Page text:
- Snapchat introduced its Snap Map feature in June this year
- Since then, it has been facing a lot of criticism from the users
- However, during Hurrican Harvey it let people find people
When Snapchat first launched its Snap Maps feature, it was derided by parents and privacy advocates as a way to stalk people, particularly vulnerable teens. Maps, which is accessed by pinching in on the app’s main camera screen, used Snapchat’s sophisticated geolocation data to show a user’s exact location in the form of a cartoon bitmoji. The data was so specific that you could pinpoint a friend’s location in a building or on a particular block. Users have the choice of whether to appear on the map, or only appear only to friends. Still, people were spooked.
But there is another far more important feature to the map that hadn’t really gotten its due until Hurricane Harvey struck.
Snapchat Maps displays the specific location of Snaps shared to the public Our Story stream. That means users can zoom in on any location in the world to see what photos and videos people are posting. The Snapchatters are anonymous, and users can’t reply to them, but Snapchat’s geolocation and timestamp feature ensures that it came from that particular location at a particular point in time. Uploading a Snap to Our Story cannot be done retroactively, so there is relative certainty that an image that appears on the map was taken recently.
A heat map feature shows where Snaps are most concentrated, and users can pinch and zoom with their fingers to move around and focus on particular areas.
Snap Maps provides a verifiable account of what is happening anywhere in the world. And right now, all eyes are on Harvey’s path.
In Houston, a quick search on the map puts users right in the convention center where thousands of people are seeking shelter and volunteers are hard at work sorting supplies. Or you can hover over different neighborhoods to watch people being rescued from submerged houses by rescuers in boats. You can see users posting locations of power outages. You can watch the floodwaters rise, or recede, through the eyes of Snapchatters posting from a particular location over time. You can peer into people’s houses and watch as they sift through damaged furniture and mementos.
Snapchat saw higher submissions to the Our Story stream designated for Harvey than for other natural disasters, according to a company spokesperson. They received from 250,000 to 300,000 submissions in 86 hours as Harvey approached and began to pummel Texas. Thousands and thousands more have poured in over the last few days, the social network said.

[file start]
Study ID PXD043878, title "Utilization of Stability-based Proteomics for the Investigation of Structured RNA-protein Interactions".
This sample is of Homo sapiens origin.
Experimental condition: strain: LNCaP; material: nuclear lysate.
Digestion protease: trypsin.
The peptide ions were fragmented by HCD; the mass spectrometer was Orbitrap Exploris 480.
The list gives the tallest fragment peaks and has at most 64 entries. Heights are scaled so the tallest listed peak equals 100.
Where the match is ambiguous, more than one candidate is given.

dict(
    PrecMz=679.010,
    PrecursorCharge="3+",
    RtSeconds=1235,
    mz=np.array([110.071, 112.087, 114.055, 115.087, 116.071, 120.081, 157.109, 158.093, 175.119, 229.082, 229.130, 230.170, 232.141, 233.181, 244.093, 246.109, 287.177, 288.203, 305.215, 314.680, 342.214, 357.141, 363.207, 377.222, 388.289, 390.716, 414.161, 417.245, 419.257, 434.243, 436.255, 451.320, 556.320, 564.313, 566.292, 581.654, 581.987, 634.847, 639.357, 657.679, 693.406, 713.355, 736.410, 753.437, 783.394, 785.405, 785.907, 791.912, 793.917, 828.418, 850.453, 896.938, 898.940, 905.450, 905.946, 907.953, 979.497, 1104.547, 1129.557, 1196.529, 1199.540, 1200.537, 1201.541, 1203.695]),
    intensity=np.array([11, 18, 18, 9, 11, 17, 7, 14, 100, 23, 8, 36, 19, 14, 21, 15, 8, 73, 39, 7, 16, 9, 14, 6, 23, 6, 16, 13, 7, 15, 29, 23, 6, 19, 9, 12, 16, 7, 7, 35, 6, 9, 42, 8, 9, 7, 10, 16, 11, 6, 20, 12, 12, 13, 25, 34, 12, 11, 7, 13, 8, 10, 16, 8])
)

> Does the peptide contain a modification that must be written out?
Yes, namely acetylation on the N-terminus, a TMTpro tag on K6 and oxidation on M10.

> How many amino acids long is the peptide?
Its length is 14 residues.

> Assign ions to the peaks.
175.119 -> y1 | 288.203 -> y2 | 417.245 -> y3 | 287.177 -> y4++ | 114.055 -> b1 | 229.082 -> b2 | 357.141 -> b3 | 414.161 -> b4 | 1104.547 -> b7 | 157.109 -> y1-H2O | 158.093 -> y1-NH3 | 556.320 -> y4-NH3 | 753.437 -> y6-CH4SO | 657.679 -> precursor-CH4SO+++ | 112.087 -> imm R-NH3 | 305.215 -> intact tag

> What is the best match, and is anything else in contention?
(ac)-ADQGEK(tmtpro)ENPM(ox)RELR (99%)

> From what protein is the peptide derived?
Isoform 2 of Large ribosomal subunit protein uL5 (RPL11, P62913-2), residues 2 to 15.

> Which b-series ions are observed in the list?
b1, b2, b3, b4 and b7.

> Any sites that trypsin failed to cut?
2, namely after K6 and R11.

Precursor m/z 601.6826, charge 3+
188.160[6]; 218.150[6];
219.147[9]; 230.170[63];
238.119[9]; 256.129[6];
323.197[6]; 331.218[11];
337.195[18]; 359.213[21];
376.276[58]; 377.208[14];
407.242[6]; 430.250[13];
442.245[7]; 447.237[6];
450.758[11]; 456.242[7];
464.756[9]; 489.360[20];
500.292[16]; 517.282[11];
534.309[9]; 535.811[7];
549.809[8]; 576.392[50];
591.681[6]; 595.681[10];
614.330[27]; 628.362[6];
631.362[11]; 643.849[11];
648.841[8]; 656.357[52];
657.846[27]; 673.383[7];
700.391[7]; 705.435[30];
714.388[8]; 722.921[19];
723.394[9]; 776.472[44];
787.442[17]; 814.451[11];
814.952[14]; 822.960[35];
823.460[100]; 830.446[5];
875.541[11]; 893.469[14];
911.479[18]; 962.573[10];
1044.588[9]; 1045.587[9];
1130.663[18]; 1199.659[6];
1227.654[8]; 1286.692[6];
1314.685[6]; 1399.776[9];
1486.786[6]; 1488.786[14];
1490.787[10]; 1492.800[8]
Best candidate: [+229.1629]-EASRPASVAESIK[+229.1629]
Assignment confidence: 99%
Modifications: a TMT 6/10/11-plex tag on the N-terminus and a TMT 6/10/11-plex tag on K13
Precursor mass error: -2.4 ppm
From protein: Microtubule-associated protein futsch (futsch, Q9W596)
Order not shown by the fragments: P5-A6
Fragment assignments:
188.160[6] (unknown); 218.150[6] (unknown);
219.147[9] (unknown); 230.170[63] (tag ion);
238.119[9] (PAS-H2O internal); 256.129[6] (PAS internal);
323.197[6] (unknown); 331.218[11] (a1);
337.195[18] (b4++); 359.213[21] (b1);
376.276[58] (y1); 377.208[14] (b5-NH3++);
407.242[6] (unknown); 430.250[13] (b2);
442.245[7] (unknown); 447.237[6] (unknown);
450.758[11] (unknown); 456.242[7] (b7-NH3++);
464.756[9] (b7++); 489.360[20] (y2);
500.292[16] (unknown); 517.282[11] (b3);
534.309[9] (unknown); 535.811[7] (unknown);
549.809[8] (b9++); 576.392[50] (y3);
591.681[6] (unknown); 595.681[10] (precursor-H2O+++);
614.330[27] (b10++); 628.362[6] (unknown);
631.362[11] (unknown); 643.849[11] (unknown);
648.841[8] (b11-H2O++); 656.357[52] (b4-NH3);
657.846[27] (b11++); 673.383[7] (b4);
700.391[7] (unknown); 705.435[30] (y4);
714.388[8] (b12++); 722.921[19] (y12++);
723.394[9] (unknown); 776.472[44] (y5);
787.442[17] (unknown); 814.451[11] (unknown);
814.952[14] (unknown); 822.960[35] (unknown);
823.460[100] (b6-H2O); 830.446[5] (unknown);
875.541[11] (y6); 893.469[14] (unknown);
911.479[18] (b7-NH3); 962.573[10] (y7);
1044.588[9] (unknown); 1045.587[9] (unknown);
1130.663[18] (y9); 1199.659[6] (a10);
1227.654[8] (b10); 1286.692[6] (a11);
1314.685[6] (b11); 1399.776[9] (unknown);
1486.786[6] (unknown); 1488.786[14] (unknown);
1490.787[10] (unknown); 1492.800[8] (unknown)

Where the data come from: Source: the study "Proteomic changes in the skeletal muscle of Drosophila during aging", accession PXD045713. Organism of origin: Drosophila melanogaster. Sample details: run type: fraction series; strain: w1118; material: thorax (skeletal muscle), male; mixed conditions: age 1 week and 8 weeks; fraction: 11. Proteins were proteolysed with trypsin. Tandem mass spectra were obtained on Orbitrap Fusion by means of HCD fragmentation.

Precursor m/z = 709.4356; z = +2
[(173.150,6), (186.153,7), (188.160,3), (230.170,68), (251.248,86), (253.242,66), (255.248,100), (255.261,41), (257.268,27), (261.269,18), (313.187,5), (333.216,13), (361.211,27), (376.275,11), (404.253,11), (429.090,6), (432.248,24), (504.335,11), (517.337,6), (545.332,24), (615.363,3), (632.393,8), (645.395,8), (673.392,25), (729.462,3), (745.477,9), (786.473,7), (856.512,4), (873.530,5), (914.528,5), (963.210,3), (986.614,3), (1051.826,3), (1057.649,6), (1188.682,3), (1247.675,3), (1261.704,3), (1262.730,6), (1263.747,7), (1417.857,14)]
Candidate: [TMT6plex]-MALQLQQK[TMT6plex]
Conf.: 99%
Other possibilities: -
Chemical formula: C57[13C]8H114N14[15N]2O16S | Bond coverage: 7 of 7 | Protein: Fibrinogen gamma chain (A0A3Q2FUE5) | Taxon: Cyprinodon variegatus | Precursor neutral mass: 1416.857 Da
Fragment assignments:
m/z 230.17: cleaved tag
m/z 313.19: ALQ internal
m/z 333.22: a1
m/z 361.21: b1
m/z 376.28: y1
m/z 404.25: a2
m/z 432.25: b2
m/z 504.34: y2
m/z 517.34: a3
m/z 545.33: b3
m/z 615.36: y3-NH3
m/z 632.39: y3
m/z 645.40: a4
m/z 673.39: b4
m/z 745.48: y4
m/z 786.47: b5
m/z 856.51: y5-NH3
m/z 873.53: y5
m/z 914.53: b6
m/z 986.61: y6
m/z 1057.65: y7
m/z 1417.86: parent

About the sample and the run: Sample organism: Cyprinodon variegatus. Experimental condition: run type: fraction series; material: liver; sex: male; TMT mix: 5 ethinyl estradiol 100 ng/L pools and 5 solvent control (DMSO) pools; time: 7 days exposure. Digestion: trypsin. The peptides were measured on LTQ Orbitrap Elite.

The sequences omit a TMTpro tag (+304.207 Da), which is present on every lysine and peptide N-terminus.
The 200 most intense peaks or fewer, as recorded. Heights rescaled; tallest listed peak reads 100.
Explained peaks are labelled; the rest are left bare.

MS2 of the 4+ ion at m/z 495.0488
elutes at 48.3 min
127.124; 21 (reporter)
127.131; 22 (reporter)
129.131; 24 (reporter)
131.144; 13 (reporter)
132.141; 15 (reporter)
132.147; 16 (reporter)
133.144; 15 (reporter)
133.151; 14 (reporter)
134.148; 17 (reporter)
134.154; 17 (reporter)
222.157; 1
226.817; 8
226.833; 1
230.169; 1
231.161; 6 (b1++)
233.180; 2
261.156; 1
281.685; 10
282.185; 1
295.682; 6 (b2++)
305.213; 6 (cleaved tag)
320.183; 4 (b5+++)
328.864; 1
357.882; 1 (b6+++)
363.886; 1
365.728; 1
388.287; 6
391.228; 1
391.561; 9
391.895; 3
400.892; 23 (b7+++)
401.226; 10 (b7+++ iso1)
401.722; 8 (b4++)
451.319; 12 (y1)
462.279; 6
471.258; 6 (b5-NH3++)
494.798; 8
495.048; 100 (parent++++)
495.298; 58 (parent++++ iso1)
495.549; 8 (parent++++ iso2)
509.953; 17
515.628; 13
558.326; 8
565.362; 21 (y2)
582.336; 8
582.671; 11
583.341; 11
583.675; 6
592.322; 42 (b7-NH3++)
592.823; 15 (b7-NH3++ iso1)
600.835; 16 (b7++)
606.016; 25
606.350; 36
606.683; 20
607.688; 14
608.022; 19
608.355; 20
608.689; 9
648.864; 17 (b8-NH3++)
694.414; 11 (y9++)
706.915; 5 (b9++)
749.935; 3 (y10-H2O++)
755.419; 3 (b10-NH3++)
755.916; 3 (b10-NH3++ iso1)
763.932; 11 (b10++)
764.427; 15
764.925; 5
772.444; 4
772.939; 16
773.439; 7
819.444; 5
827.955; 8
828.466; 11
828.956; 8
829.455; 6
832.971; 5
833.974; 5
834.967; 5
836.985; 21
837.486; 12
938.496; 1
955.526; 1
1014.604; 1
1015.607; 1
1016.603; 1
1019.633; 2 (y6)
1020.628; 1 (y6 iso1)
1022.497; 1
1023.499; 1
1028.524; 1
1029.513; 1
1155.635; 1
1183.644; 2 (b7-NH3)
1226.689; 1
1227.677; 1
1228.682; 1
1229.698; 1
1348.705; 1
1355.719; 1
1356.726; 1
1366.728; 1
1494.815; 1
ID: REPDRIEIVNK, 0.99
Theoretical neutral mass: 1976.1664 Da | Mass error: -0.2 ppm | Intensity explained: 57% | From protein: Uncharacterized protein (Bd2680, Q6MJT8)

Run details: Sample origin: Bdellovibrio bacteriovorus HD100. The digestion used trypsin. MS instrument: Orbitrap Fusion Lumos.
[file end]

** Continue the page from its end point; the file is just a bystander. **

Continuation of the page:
The Snaps featured on the maps are algorithmically sorted, and not all Snaps submitted to Our Story will appear on the map, but there are still hundreds of eyewitness accounts available for perusal.
The most famous mapping Snaps to come out of Harvey so far seem to be posts unearthed by Snapchat’s head of news, Pete Hamby. President Donald Trump proclaimed, “What a crowd, what a turnout!” during a stop in Corpus Christie, Texas, to survey the situation. But Snaps found by Hamby using Map appeared to show that Trump’s actual location was rather removed from the crowd.
Snapchat is among several platforms to roll out a map feature. Facebook has a Live Map, which displays Facebook Lives around the world. Periscope has a similar feature for its live streams. But Snapchat’s version may be the most compelling and provides the most human, raw and intimate portrait of any user-generated, content-driven map function so far.
What is striking is that an app that’s known for dogface filters and Kardashian brand-building is suddenly playing a key role in helping casual users – and news organisations – observe a large-scale news story as told directly by the people who are living through it. That humanising quality alone makes Snap Maps an invaluable new way to observe our world, particularly in moments of strife or celebration.
Of course, if breaking news is being alerted on an app, news organisations are going to jump on it (see also: Twitter, Facebook, Periscope, Instagram, et al). And, man, does Snap Maps have potential.
“I think Snap Maps is a tool that I’ll keep using more and more in my reporting,” said Taylor Lorenz, senior editor and director of emerging platforms at The Hill. “Twitter is great for real-time info, but most normal people don’t have Twitter, and Snapchat provides a more raw, visual and unbiased picture of a scene. I mostly cover breaking news, so Snap Maps has been a lifesaver.”
Lorenz said she has been using Snap Maps to keep up with Harvey developments and to keep an eye on protests, which she covers regularly.
Yet there are hurdles for news organisations who use Snap Maps for reporting. The app is somewhat difficult for new users to navigate, which could delay widespread newsroom adoption. And the anonymity of the Snap Maps posters – and inability to contact a poster – makes it super difficult for a news organization to get permission to use the content. So far, it’s best for monitoring situations on the ground.
Snapchat really wants people to use its feature to meet up with friends nearby or to see what they’re up to. But as Harvey showed, its best-use case might be giving us a glimpse into the lives of anonymous strangers, particularly in times when our empathy, aid and attention is needed.
© 2017 The Washington Post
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